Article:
The sappers also must be trained in first aid and an emergency medical chain, running from the mine fields to the Military Hospital in Managua, is on constant red alert. Transport must be available, whether by ambulance or helicopter.

Every branch and shrub must be cut very carefully. One never knows where there will be a mine nor when it will detonate. The sappers must advance at a snail's pace, guaranteeing each step before taking another one. "The mines were planted with sneaky ideas," says Captain Alejandro Rostrán, another sapper unit leader. "If we're going over flat terrain that has a craggy wall nearby, the flat land may or may not be mined, but the wall surely is. And getting mines out of them is serious business."
The deactivated terrain ends up totally bald. No weed that could hide a mine can remain. Mines themselves are designed to explode in the air, seeking out the human body, and do not leave deep holes. The damage to nature is small and in Nicaragua the land recovers in a few weeks. But a crater some 20 cm. in diameter and 10 cm. deep remains where a mine has been detonated.

Danger, Tension, Responsibility

The Nicaraguan Army's Sapper Unit is made up of 175 men organized in 5 platoons. They run constant risks cleaning death out of the national territory, but receive salaries from 800 to 1,200 córdobas (no more than US$160) monthly. They are highly qualified specialists, professionals in resurrecting the land, but their salaries are a pittance.

The work is difficult. The sapper carrying the detector is protected by a heavy suit like an astronaut's, weighing over 40 lbs. He wears goggles and a long sleeve jacket to protect his hands. Pants and cushioned shoes reinforced with metal cover him totally. In this hot, heavy outfit, the sapper advances slowly with his metal detector, guaranteeing each step, noting safe territory. When he finds a metallic object, he notes it. Everyone then leaves the area and another sapper specialized in placing explosives detonates it. Sometimes other mines nearby go off at the same time. Then the sapper begins again.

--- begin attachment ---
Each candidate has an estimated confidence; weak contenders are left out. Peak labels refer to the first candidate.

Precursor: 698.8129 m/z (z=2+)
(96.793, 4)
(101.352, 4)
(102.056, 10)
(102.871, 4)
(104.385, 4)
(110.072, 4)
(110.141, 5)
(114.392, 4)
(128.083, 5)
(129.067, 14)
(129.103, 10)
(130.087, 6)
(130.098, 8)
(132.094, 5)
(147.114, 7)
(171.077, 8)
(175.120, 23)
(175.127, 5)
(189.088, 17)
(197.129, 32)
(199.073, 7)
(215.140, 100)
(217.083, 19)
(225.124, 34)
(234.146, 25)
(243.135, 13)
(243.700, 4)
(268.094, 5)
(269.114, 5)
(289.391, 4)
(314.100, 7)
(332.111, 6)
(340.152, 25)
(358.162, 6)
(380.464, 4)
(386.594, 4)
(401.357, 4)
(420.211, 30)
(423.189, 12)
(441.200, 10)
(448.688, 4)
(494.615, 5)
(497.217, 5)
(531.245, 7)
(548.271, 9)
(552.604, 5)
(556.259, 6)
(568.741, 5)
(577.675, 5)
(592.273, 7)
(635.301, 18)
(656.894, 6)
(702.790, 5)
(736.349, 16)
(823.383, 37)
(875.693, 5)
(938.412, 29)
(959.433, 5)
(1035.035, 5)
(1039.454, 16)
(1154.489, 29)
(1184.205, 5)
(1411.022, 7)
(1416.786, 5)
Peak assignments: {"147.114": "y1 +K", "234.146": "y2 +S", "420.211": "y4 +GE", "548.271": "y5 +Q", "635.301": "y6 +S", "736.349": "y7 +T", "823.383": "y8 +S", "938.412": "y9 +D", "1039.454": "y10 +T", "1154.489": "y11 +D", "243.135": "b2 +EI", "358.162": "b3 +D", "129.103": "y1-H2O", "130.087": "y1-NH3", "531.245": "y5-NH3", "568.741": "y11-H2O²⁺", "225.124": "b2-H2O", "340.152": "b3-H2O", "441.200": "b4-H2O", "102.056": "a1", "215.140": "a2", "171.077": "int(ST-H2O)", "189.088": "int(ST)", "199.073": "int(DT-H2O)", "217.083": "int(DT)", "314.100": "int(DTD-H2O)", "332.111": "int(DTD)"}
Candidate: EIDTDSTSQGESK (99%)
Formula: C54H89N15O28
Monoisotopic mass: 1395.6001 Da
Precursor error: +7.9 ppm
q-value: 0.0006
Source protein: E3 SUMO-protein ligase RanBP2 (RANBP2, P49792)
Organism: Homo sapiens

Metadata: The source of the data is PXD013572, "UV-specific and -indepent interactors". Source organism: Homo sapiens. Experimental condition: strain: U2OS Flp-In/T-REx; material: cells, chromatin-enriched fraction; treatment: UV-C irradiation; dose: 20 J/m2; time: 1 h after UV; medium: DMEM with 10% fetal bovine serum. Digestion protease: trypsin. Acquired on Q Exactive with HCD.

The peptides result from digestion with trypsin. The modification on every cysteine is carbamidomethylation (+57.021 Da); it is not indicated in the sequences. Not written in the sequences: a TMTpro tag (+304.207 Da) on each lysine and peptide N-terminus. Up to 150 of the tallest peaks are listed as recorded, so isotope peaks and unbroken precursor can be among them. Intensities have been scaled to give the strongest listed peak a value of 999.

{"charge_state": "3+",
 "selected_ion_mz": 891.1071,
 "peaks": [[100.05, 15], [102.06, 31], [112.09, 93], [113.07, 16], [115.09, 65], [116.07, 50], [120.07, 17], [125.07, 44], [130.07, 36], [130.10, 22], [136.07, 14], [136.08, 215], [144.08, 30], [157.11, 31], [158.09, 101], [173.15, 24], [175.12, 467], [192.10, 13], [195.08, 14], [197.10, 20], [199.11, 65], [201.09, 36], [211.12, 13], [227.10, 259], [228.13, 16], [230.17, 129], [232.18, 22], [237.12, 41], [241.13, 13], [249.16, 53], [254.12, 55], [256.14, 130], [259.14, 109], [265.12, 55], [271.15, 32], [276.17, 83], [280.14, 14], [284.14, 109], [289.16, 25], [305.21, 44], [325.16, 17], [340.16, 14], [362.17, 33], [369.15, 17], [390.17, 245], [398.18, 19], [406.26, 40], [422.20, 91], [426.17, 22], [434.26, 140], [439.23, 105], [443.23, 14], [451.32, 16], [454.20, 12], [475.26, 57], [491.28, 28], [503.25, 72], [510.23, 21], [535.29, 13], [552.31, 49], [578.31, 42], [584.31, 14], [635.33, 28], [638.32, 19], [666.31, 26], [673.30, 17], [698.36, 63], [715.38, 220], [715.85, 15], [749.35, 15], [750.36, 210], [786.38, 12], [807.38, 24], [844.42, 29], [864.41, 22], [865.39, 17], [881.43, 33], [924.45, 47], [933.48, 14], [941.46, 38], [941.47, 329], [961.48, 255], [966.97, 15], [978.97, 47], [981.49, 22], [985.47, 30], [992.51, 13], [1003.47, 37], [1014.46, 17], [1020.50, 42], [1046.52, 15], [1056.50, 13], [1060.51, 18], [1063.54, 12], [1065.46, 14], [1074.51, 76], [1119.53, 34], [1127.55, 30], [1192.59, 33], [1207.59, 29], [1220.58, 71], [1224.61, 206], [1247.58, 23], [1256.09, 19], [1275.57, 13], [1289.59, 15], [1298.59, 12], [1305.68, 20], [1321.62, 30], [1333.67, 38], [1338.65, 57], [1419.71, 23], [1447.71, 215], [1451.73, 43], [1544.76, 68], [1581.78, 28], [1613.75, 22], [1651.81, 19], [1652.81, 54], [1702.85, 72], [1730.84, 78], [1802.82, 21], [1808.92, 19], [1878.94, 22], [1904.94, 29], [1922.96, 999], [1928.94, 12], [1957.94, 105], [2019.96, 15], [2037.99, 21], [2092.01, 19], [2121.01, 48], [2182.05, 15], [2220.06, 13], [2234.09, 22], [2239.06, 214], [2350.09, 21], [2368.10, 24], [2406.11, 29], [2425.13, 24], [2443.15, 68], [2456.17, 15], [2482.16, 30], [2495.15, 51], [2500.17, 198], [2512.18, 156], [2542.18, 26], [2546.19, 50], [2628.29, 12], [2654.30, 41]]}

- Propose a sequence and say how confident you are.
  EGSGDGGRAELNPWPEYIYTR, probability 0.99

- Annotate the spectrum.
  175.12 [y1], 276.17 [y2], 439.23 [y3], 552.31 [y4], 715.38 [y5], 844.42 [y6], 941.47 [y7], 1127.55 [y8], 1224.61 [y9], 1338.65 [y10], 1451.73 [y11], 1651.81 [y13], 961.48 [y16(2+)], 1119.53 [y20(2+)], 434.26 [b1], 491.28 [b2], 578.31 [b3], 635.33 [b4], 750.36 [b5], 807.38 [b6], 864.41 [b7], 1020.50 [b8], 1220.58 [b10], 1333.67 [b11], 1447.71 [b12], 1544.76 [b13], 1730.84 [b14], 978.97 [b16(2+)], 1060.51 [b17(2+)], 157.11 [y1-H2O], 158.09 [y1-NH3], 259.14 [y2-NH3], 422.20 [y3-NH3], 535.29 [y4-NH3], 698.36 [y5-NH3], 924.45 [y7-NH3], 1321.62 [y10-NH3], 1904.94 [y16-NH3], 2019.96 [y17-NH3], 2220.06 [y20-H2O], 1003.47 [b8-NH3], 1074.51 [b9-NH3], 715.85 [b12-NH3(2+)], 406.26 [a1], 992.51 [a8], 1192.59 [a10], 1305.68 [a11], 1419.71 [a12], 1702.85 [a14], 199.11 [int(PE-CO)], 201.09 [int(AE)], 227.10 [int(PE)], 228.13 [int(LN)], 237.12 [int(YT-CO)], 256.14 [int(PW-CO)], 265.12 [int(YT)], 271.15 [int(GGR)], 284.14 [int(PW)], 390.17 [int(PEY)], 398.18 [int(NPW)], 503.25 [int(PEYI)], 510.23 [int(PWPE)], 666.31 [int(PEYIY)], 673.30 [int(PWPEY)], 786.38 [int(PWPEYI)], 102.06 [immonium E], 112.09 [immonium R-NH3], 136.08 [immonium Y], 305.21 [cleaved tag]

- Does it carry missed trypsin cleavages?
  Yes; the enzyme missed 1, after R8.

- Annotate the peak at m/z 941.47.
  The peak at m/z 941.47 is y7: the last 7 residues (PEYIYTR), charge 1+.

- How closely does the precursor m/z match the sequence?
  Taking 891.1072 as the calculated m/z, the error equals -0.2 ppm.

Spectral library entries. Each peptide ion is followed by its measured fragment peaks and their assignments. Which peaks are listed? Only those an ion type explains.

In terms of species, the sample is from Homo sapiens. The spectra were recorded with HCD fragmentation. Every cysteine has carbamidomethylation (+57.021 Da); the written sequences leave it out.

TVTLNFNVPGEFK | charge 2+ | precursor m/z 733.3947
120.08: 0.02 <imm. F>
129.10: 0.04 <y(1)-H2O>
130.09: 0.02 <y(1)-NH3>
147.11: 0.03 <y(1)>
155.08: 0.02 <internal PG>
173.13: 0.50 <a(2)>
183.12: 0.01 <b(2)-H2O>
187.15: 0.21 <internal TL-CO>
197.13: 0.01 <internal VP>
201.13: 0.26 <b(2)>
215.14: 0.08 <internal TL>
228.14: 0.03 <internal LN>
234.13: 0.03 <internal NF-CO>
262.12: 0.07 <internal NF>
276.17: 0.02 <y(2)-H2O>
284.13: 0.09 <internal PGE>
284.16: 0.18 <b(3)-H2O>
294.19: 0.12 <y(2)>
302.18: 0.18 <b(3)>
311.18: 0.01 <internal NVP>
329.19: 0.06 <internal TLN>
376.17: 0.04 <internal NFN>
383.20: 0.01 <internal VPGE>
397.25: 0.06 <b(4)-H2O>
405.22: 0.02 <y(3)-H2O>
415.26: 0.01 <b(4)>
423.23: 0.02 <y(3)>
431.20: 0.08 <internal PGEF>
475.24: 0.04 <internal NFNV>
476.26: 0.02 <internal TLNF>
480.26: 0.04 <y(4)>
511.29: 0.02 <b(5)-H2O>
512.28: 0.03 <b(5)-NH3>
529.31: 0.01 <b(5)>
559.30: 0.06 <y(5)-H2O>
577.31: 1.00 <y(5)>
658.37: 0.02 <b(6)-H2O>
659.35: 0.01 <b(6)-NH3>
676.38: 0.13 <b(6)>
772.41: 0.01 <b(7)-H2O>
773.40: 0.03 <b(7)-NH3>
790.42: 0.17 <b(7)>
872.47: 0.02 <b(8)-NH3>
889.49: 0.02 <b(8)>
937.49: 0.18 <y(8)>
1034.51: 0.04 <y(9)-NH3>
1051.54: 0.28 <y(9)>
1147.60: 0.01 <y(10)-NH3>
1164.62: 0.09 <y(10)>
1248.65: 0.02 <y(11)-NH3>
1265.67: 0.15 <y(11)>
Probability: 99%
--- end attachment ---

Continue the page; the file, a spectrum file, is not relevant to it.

The work is so hard and wearing that the same man can only do it for 15 minutes. Then he needs a half hour rest, at least, until he has recovered. All possible negative circumstances come together in the sapper's work: imminent danger, heavy equipment, the elements of heat, cold and rain, and being far away from towns that allow some sort of distraction. The sappers' camp must be close to the work zone and as comfortable as possible to guarantee a night's sleep. But since all sappers camp there, the topic of conversation is always the same: the mines. They can't have a drink at night to relieve the day's tensions, because early in the morning they must have a firm pulse and an attentive ear to sense the signs of a possible mine. Their own lives and the security of many other people depend on them.

Anonymous Superheroes

Alejandro Rodríguez Neira is from Ocotal. He joined the army in 1982, continuing his earlier clandestine collaboration with the FSLN. Although he now has grey hairs, Alejandro continues his work as a sapper. He knows his work is necessary and is proud to do it. Jadder Gerardo Aráuz, 25 years old, from Malpaisillo, joined the army just for this task; while proud of his work, he has not told his wife and three year old son exactly what he does in the army. He has had pictures of himself taken with his platoon to show his son when he grows up. "I'll tell him all about it when it's over," he says. "Right now I don't want to worry anyone."
Carlos Santiago López Vázquez's family does know what he does. His wife and five children, from seven months to eight years, fear for his life every day, but there is no work in Somotillo so he had to grab this opportunity. Relatives of Carlos were killed by mines so he feels responsible for helping eradicate them.